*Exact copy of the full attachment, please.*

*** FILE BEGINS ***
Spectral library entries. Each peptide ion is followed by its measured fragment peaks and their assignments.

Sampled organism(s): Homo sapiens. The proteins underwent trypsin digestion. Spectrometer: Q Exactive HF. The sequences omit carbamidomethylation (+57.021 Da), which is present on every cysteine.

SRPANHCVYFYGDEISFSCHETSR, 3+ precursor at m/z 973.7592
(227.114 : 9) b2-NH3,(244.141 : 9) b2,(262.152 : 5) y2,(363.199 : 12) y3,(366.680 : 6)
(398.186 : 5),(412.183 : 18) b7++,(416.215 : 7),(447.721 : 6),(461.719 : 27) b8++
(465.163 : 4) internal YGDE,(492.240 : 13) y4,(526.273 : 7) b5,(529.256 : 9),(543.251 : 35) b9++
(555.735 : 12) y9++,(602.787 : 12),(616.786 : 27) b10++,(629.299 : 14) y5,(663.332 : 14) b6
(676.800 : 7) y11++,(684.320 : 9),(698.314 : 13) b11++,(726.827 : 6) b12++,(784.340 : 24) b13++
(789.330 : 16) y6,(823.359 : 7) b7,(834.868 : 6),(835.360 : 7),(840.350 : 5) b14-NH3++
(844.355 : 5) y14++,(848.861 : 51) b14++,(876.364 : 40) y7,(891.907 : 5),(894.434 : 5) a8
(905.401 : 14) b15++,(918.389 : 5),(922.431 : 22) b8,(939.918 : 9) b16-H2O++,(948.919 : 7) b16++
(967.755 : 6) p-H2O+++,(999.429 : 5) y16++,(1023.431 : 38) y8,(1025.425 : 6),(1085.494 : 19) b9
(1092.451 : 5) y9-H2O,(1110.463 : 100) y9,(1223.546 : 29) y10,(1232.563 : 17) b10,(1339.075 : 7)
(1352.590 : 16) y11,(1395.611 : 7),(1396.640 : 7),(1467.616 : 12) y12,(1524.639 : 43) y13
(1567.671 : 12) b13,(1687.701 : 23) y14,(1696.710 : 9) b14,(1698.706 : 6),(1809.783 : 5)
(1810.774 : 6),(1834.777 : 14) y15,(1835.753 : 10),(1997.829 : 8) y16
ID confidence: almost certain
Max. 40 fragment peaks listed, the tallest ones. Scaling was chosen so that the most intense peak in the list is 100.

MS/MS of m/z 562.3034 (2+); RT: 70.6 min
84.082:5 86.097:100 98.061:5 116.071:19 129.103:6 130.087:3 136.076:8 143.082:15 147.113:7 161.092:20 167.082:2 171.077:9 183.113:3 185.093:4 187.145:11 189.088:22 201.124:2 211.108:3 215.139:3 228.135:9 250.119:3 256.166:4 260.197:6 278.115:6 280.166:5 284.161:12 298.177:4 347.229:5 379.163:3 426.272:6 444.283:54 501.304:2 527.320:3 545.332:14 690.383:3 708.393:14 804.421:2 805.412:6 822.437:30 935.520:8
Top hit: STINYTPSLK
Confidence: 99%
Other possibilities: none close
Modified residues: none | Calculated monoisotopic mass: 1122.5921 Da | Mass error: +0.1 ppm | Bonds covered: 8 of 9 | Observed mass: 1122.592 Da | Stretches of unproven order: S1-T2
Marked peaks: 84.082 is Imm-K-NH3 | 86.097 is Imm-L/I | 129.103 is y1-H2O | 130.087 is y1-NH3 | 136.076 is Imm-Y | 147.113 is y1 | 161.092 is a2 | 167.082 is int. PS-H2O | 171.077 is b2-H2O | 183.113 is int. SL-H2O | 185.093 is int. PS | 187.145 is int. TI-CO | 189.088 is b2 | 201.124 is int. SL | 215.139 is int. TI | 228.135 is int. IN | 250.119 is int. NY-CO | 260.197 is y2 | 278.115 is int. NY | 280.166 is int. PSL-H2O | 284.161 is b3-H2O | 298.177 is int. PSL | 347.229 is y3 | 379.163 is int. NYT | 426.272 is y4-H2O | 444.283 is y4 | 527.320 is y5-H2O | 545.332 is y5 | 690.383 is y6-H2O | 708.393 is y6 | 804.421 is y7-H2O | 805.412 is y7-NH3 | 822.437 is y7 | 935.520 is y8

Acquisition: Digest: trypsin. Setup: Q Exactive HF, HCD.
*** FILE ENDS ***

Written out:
Spectral library entries. Each peptide ion is followed by its measured fragment peaks and their assignments.

Sampled organism(s): Homo sapiens. The proteins underwent trypsin digestion. Spectrometer: Q Exactive HF. The sequences omit carbamidomethylation (+57.021 Da), which is present on every cysteine.

SRPANHCVYFYGDEISFSCHETSR, 3+ precursor at m/z 973.7592
(227.114 : 9) b2-NH3,(244.141 : 9) b2,(262.152 : 5) y2,(363.199 : 12) y3,(366.680 : 6)
(398.186 : 5),(412.183 : 18) b7++,(416.215 : 7),(447.721 : 6),(461.719 : 27) b8++
(465.163 : 4) internal YGDE,(492.240 : 13) y4,(526.273 : 7) b5,(529.256 : 9),(543.251 : 35) b9++
(555.735 : 12) y9++,(602.787 : 12),(616.786 : 27) b10++,(629.299 : 14) y5,(663.332 : 14) b6
(676.800 : 7) y11++,(684.320 : 9),(698.314 : 13) b11++,(726.827 : 6) b12++,(784.340 : 24) b13++
(789.330 : 16) y6,(823.359 : 7) b7,(834.868 : 6),(835.360 : 7),(840.350 : 5) b14-NH3++
(844.355 : 5) y14++,(848.861 : 51) b14++,(876.364 : 40) y7,(891.907 : 5),(894.434 : 5) a8
(905.401 : 14) b15++,(918.389 : 5),(922.431 : 22) b8,(939.918 : 9) b16-H2O++,(948.919 : 7) b16++
(967.755 : 6) p-H2O+++,(999.429 : 5) y16++,(1023.431 : 38) y8,(1025.425 : 6),(1085.494 : 19) b9
(1092.451 : 5) y9-H2O,(1110.463 : 100) y9,(1223.546 : 29) y10,(1232.563 : 17) b10,(1339.075 : 7)
(1352.590 : 16) y11,(1395.611 : 7),(1396.640 : 7),(1467.616 : 12) y12,(1524.639 : 43) y13
(1567.671 : 12) b13,(1687.701 : 23) y14,(1696.710 : 9) b14,(1698.706 : 6),(1809.783 : 5)
(1810.774 : 6),(1834.777 : 14) y15,(1835.753 : 10),(1997.829 : 8) y16
ID confidence: almost certain
Max. 40 fragment peaks listed, the tallest ones. Scaling was chosen so that the most intense peak in the list is 100.

MS/MS of m/z 562.3034 (2+); RT: 70.6 min
84.082:5 86.097:100 98.061:5 116.071:19 129.103:6 130.087:3 136.076:8 143.082:15 147.113:7 161.092:20 167.082:2 171.077:9 183.113:3 185.093:4 187.145:11 189.088:22 201.124:2 211.108:3 215.139:3 228.135:9 250.119:3 256.166:4 260.197:6 278.115:6 280.166:5 284.161:12 298.177:4 347.229:5 379.163:3 426.272:6 444.283:54 501.304:2 527.320:3 545.332:14 690.383:3 708.393:14 804.421:2 805.412:6 822.437:30 935.520:8
Top hit: STINYTPSLK
Confidence: 99%
Other possibilities: none close
Modified residues: none | Calculated monoisotopic mass: 1122.5921 Da | Mass error: +0.1 ppm | Bonds covered: 8 of 9 | Observed mass: 1122.592 Da | Stretches of unproven order: S1-T2
Marked peaks: 84.082 is Imm-K-NH3 | 86.097 is Imm-L/I | 129.103 is y1-H2O | 130.087 is y1-NH3 | 136.076 is Imm-Y | 147.113 is y1 | 161.092 is a2 | 167.082 is int. PS-H2O | 171.077 is b2-H2O | 183.113 is int. SL-H2O | 185.093 is int. PS | 187.145 is int. TI-CO | 189.088 is b2 | 201.124 is int. SL | 215.139 is int. TI | 228.135 is int. IN | 250.119 is int. NY-CO | 260.197 is y2 | 278.115 is int. NY | 280.166 is int. PSL-H2O | 284.161 is b3-H2O | 298.177 is int. PSL | 347.229 is y3 | 379.163 is int. NYT | 426.272 is y4-H2O | 444.283 is y4 | 527.320 is y5-H2O | 545.332 is y5 | 690.383 is y6-H2O | 708.393 is y6 | 804.421 is y7-H2O | 805.412 is y7-NH3 | 822.437 is y7 | 935.520 is y8

Acquisition: Digest: trypsin. Setup: Q Exactive HF, HCD.